There are no proven advantages of using ear candles to for ear wax removal. In fact, research suggests a risk of damage to the inner ear.

Ear candles are hollow cones made of fabric covered in paraffin wax, beeswax, or soy wax. Most ear candles are about a foot in length. The pointed end of the candle is placed in your ear. The slightly wider end is lit.

Proponents of this treatment, called ear candling, claim that the warmth created by the flame causes suction. The suction pulls earwax and other impurities out of the ear canal and into the hollow candle.

To prepare for the procedure, you lie on your side with one ear facing down. The practitioner inserts the pointed end of the candle into the hole of the ear that’s facing up and adjusts it to create a seal. You shouldn’t perform the procedure on yourself because it can be dangerous.

In most cases, a circular guard of some sort is placed about two-thirds of the way down the candle to catch any dripping wax. These are often flimsy and made of aluminum foil or paper plates.

Cautious practitioners will cover your head and neck with a towel for more protection. Guidelines also suggest holding the candle straight so any drippings roll down the side rather than dropping into the ear or onto the face.

The candle is allowed to burn for about 10 to 15 minutes. During that time, the burned part of the fabric is supposed to be trimmed to prevent it from contaminating the tube.

The procedure continues until only 3 to 4 inches of the candle remain. Then the flame is extinguished carefully. Blowing it out while it’s still in the ear can cause hazardous burning ash to go flying.

Marketers of ear candles advertise them as treatments for:

After the procedure, the practitioner usually cuts the candle open vertically to show the patient the material that was drawn out of the ear.

But is that really what that dark-colored matter is?

There’s no scientific evidence that ear candling pulls out debris from the ear canal.

Scientific measurements of the ear canals before and after candling show no reduction in earwax. Researchers even found an increase in wax because of the wax deposited by the candles.

In a study published in the Iranian Journal of Otorhinolaryngology, scientists noted the experience of a 33-year-old woman who came to an ear clinic because of pain inside her ear. After doctors examined her, they found a yellowish mass in the ear canal.

She mentioned that she had recently undergone an ear candling procedure at a massage center. Doctors determined that the mass was formed from candle wax that had dropped into her ear. When they removed it, the woman’s symptoms went away.

In 2017, The American Academy of Otolaryngology published updated clinical practice guidelines for earwax removal, stating, “Ear candling or ear coning is NOT a safe option for earwax removal. Research shows that ear candling does NOT create a vacuum to suck earwax from the ear.”

While there’s no reliable evidence showing any benefits of ear candling, there’s plenty showing its potential risks and harm.

The Food and Drug Administration (FDA) issued a warning to consumers and healthcare providers not to use ear candles because they can cause serious injuries, even when used according to directions.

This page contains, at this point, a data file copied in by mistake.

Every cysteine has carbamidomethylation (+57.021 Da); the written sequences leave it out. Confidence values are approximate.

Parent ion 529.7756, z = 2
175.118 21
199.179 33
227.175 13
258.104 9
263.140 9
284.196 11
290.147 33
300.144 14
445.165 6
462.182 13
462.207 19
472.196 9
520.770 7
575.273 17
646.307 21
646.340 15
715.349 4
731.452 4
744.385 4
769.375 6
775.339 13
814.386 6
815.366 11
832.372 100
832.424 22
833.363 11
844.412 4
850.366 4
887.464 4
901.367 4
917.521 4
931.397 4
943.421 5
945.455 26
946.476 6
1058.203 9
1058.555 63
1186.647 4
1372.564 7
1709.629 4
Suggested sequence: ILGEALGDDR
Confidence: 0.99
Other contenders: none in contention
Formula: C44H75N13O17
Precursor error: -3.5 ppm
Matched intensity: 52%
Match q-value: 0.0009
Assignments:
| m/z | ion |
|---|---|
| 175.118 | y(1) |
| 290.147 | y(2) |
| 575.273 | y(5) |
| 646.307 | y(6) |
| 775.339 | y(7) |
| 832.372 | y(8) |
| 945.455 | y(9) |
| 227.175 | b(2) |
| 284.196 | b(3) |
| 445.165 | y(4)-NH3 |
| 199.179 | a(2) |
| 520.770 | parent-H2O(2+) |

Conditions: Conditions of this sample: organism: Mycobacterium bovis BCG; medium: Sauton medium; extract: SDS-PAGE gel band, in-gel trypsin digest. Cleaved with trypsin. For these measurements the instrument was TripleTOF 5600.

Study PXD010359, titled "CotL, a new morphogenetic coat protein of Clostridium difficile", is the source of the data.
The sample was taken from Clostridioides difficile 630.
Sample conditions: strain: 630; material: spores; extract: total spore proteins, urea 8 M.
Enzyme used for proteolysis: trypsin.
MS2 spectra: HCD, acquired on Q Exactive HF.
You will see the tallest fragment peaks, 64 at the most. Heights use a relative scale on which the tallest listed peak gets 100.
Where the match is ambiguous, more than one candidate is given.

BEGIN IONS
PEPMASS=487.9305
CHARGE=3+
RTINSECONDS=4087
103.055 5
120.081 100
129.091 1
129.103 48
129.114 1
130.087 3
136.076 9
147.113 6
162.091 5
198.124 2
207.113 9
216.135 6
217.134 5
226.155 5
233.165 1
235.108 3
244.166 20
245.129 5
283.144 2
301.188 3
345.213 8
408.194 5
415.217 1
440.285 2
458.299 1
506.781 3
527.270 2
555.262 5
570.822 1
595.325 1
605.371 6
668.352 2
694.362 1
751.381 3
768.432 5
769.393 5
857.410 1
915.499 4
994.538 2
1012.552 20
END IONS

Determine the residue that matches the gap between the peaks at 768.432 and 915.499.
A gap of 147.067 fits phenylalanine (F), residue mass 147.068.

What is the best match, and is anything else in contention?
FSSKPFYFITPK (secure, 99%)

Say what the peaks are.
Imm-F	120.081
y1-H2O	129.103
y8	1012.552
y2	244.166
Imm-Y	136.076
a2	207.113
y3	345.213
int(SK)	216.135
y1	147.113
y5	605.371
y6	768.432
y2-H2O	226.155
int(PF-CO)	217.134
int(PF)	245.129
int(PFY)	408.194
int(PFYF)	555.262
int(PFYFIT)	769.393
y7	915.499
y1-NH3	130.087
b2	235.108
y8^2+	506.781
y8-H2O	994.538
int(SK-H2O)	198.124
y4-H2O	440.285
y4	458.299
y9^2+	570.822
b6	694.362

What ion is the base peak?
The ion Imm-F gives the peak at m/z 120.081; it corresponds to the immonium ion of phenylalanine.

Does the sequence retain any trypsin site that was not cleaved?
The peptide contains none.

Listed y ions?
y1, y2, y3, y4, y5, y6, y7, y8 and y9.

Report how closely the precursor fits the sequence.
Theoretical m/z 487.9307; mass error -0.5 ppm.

The FDA added that they’ve found no valid scientific evidence supporting the effectiveness of ear candling. Instead, they’ve received reports of people who experienced these negative effects from using ear candles:

  • burns
  • perforated eardrums
  • ear canal blockages that required surgery

Ear candling increases the risk of these injuries:

  • burns to the face, outer ear, eardrum, and inner ear
  • burns resulting from starting a fire
  • candle wax falling into the ear and causing a plug or inner ear damage
  • damage to the eardrum
  • hearing loss

Ear candling can be especially dangerous for small children. The FDA notes that children and babies are at increased risk of injuries and complications from ear candles.

Although some people go through the process of ear candling without significant injury, the practice requires time and money. There’s also substantial long-term risk.

Possible complications of candling include:

Find answers to common questions about ear candling below.

What comes out of ear candles?

Once a candle is burned, manufacturers claim the debris inside includes impurities that have been removed from your ear.

However, it’s likely a mixture of burned wax and fabric. This debris shows up when a candle is burned regardless of whether it’s been placed in an ear.

What are the benefits of ear candling?

There are no documented benefits to using ear candles. There’s no evidence to suggest that they help remove ear wax, and research indicates they involve a high level of risk to the sensitive inner ear.

Do ear candles help clogged ears?

No, there’s no evidence that ear candles have any benefits or help unclog ears.

Ask your doctor about methods other than ear candling for removing wax buildup. Often, your doctor can arrange a flushing that can remove earwax.

If you need more than this, you might try the following:

  • Ask your doctor about other approved treatments.
  • Use earwax softening drops, which you can buy at a local pharmacy.
  • Flush your ear with warm water using a bulb-type syringe. You can purchase the syringe at a local pharmacy.

If you have any other problems with your ears, you should make an appointment with an otolaryngologist, a doctor who specializes in conditions of the ears, nose, and throat.